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33. CHAPTER XXXIII: MRS PROUDIE VICTRIX (continued)
In all this Eleanor was perfectly innocent, and Bertie Stanhope could hardly be called guilty. But every familiarity into which Eleanor was entrapped was deliberately planned by his sister. She knew well how to play her game, and played it without mercy; she knew, none so well, what was her brother's character, and she would have handed over to him the young widow, and the young widow's money, and the money of the widow's child, without remorse. With her pretended friendship and warm cordiality, she strove to connect Eleanor so closely with her brother as to make it impossible that she should go back even if she wished it. But Charlotte Stanhope knew really nothing of Eleanor's character; did not even understand that there were such characters. She did not comprehend that a young and pretty woman could be playful and familiar with a man such as Bertie Stanhope, and yet have no idea in her head, no feeling in her heart that she would have been ashamed to own to all the world. Charlotte Stanhope did not in the least conceive that her new friend was a woman whom nothing could entrap into an inconsiderate marriage, whose mind would have revolted from the slightest impropriety had she been aware that any impropriety existed.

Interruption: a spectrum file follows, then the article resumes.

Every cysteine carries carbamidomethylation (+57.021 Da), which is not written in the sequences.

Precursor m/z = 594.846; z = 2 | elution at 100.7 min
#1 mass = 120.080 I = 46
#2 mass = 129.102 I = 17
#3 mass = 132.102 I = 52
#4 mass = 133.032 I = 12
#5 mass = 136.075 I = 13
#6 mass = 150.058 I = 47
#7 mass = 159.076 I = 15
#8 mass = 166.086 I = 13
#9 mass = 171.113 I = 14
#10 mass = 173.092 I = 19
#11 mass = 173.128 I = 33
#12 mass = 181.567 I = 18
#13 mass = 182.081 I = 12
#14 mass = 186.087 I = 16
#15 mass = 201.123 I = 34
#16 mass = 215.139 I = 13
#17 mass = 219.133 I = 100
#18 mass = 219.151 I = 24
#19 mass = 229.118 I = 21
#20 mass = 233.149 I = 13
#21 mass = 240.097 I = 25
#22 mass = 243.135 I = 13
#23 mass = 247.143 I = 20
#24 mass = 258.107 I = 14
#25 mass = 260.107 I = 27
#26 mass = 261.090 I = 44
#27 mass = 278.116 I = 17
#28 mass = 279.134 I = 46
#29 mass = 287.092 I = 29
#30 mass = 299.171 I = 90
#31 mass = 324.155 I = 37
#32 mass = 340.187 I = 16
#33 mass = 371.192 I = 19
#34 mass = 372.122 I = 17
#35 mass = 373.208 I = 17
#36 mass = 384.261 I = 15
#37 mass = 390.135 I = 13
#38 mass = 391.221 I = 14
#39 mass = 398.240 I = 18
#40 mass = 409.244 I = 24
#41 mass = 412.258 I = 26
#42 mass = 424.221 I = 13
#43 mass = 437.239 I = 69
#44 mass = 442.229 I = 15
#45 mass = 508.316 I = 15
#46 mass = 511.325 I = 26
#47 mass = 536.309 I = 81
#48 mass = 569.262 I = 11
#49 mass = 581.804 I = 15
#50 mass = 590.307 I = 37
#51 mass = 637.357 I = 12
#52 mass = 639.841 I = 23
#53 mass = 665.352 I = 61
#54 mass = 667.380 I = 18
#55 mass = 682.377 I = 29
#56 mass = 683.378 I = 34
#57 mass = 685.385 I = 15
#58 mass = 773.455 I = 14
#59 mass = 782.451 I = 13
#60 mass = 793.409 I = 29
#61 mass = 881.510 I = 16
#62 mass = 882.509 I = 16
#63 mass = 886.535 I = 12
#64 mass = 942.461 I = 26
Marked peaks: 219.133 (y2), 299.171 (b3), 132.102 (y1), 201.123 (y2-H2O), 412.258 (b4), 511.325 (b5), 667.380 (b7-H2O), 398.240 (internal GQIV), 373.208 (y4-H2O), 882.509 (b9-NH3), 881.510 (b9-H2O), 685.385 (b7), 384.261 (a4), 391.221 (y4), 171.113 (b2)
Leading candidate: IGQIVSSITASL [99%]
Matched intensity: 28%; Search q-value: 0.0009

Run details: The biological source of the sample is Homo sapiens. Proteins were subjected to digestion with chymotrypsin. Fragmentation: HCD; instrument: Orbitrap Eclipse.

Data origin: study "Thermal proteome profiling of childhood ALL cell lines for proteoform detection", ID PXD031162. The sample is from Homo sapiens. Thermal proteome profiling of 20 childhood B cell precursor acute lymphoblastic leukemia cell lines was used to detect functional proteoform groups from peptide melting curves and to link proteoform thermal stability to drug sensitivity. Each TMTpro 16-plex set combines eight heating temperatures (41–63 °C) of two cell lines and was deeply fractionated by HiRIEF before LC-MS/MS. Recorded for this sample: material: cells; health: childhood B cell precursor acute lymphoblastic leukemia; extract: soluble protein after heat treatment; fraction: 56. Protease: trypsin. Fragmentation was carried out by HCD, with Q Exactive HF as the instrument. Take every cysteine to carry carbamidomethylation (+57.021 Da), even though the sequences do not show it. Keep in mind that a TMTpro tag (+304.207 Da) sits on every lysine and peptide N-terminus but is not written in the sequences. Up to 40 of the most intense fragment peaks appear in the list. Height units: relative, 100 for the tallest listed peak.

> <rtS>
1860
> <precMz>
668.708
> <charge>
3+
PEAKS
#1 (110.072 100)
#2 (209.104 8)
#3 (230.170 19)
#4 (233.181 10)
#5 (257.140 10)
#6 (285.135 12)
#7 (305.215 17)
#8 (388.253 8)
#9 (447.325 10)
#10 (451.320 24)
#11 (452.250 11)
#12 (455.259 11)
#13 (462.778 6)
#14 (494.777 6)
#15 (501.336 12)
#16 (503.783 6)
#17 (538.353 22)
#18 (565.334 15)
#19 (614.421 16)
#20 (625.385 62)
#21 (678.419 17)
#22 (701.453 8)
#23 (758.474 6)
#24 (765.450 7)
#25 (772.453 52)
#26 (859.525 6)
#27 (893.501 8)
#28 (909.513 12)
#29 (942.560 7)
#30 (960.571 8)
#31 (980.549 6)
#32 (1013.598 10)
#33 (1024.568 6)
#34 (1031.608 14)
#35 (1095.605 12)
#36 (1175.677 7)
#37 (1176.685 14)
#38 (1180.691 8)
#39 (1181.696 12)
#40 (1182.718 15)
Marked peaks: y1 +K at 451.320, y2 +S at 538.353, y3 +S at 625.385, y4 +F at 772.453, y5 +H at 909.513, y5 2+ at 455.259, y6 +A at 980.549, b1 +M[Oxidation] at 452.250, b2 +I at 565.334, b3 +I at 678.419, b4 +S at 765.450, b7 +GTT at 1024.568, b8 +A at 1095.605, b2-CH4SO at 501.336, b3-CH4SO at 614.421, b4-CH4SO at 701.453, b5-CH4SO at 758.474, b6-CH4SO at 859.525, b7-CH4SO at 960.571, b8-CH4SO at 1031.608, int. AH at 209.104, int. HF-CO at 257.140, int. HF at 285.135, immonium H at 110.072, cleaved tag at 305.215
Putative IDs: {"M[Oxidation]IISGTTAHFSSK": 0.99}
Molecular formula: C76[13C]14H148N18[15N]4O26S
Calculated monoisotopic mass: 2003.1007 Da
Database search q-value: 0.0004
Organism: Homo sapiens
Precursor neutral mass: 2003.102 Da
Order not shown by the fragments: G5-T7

Miss Stanhope, however, had tact enough to make herself and her father's house very agreeable to Mrs Bold. There was with them all an absence of stiffness and formality which was peculiarly agreeable to Eleanor after the great dose of clerical arrogance which she had lately been constrained to take. She played chess with them, walked with them, and drank tea with them; studied or pretended to study astronomy; assisted them in writing stories in rhyme, in turning prose tragedy into comic verse, or comic stories into would-be tragic poetry. She had no idea before that she had any such talents. She had not conceived the possibility of her doing such things as she now did. She found with the Stanshopes new amusements and employments, new pursuits, which in themselves could not be wrong, and which were exceedingly alluring.
Is it not a pity that people who are bright and clever should so often be exceedingly improper? And that those who are never improper should so often be dull and heavy? Now Charlotte Stanhope was always bright, and never heavy: but her propriety was doubtful.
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